U.S., South Korea Approve Plan to Counter North's Missiles

  • North Korea puts regional and U.S. peace at risk, Carter says
  • Nations approved plan to detect, disrupt, destroy missiles

The U.S. and South Korea approved a joint plan to deal with North Korean missiles carrying nuclear and biochemical warheads after Kim Jong Un’s regime ratcheted up its threats of attack.

U.S. Secretary of Defense Ashton Carter and South Korean Defense Minister Han Min Koo approved the implementation of a plan to detect, disrupt and destroy North Korean missiles if needed, according to a joint statement released Monday after annual security talks between the two countries.

While the plan is based on conceptual scenarios of a North Korean attack, it underscores the rising urgency among U.S. and South Korean officials to prepare in case North Korea obtains the ability to tip a missile with a nuclear warhead. The Kim regime said in September it was willing to carry out a nuclear attack on its enemies at any point, and confirmed the resumption of operations at its main nuclear facility.

"We spoke candidly today about North Korean threats -- nuclear weapons, ballistic missiles, cyber, conventional military threats,” Carter said at a joint press conference with Han. “Those threats continue to put at risk the peace and security of the peninsula, the region and the United States.”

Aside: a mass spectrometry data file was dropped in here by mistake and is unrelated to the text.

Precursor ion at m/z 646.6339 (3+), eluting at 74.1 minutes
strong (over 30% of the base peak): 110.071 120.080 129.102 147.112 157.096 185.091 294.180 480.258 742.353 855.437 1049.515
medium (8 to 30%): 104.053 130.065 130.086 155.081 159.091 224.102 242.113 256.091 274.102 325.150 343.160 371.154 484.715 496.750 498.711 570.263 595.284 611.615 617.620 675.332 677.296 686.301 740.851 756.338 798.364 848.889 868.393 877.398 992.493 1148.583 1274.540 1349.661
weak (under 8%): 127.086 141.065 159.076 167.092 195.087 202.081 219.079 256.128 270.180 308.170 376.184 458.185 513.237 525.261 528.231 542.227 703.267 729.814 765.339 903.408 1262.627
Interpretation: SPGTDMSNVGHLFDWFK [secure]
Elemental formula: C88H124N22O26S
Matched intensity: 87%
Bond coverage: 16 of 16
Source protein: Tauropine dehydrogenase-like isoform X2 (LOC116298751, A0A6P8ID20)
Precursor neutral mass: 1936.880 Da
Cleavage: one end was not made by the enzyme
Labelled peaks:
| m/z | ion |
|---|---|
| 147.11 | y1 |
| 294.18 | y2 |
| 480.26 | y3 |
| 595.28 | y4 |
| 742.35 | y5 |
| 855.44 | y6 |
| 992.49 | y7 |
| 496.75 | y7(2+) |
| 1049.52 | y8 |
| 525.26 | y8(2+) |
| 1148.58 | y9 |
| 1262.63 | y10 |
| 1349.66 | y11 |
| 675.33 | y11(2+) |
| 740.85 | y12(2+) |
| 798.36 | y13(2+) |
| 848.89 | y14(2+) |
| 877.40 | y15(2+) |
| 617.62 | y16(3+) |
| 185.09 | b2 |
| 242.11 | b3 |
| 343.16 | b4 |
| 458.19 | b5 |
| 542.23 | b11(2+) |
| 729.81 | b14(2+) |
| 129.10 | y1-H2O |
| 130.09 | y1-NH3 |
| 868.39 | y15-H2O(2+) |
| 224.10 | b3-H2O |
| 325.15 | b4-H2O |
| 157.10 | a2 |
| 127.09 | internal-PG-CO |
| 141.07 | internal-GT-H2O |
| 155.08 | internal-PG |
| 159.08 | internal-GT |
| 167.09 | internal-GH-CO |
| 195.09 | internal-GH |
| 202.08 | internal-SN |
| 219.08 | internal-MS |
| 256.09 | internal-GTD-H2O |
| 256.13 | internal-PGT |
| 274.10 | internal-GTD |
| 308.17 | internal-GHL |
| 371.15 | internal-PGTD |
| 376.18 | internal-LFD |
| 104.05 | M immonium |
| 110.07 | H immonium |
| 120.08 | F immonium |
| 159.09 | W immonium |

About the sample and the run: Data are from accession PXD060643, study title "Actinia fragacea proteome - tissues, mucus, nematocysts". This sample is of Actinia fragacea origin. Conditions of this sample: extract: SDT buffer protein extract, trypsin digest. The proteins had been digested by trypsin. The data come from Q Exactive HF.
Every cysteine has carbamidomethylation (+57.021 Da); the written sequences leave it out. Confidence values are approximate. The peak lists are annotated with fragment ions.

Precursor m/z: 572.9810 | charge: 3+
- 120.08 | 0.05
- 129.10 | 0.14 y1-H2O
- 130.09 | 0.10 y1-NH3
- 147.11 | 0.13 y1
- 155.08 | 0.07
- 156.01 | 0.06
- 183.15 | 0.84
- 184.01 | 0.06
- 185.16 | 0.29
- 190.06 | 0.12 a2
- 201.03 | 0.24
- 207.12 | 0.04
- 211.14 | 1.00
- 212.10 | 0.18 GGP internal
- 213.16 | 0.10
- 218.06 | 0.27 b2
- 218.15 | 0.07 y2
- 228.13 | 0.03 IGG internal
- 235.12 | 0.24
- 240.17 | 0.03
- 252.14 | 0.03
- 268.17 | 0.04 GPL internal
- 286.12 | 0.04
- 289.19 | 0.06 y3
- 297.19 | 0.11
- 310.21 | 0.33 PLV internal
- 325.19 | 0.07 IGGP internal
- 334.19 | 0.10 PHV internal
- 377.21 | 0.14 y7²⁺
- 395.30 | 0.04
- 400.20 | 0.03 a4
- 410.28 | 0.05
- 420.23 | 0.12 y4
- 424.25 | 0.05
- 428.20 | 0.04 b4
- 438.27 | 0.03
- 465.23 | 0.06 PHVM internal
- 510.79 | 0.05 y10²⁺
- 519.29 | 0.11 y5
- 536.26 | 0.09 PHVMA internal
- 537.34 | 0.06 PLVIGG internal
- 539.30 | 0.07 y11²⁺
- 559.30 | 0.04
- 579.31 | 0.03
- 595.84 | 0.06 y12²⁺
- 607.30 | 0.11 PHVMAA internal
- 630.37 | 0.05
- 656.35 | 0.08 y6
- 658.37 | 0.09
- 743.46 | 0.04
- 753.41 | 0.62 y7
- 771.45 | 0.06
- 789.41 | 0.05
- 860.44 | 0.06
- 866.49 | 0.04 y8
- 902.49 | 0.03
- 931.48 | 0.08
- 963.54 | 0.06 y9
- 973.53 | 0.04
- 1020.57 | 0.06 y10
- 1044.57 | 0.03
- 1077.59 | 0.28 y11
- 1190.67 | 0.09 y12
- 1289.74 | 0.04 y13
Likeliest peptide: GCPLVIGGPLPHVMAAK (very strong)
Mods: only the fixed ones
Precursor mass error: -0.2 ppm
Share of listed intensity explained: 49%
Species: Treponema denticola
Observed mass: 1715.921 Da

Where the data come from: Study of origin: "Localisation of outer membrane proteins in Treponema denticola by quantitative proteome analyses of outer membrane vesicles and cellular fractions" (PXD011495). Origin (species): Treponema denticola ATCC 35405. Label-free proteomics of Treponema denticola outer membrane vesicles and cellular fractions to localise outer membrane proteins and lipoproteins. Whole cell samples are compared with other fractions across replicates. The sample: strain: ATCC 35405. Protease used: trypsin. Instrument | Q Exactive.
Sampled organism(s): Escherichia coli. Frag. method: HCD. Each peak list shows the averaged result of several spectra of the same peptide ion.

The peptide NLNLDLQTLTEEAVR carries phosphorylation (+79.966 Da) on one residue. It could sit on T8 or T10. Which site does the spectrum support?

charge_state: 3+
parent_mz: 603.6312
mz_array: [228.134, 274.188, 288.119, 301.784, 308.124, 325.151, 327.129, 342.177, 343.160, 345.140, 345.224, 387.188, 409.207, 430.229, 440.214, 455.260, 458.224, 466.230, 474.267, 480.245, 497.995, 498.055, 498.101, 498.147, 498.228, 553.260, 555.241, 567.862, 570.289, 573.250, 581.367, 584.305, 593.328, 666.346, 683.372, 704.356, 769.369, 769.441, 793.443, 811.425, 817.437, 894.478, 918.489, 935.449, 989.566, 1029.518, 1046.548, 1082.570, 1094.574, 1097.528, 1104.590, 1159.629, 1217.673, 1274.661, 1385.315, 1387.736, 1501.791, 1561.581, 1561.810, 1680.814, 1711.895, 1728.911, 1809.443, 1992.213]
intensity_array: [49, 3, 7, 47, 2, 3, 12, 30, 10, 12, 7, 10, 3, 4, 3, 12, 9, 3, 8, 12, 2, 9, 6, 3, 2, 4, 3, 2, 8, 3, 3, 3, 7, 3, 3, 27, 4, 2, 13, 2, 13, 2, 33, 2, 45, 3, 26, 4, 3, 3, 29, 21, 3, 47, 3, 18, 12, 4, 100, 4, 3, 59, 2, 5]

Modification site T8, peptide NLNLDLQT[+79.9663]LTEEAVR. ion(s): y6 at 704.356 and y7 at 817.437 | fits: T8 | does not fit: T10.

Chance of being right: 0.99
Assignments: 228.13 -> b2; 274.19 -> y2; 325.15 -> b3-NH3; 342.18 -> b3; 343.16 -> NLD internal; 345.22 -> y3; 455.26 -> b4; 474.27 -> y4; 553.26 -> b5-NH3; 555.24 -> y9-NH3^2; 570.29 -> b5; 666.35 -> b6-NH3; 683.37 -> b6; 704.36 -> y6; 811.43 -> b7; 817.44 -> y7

South Korea estimates that North Korea has 2,500 tons to 5,000 tons of chemical weapons. North Korea also possesses an arsenal of missiles that it says can strike the U.S. The country conducted its third nuclear test in 2013 and threatened this year to conduct a fourth one.

Carter’s talks with Han coincided with the first bilateral summit between South Korean President Park Geun Hye and Japanese Prime Minister Shinzo Abe in Seoul. The U.S. has been calling for greater cooperation between two of its biggest Asian allies to deal with a nuclear-armed North Korea and China’s growing assertiveness in the region.

North Korean provocations “can be handled in the context” of U.S. alliances with both Japan and South Korea, Carter said, calling the two countries “essential longstanding” allies. The U.S. has more than 75,000 troops based in Japan and South Korea.

Relations between South Korea and Japan have deteriorated in recent years over historical and territorial animosity.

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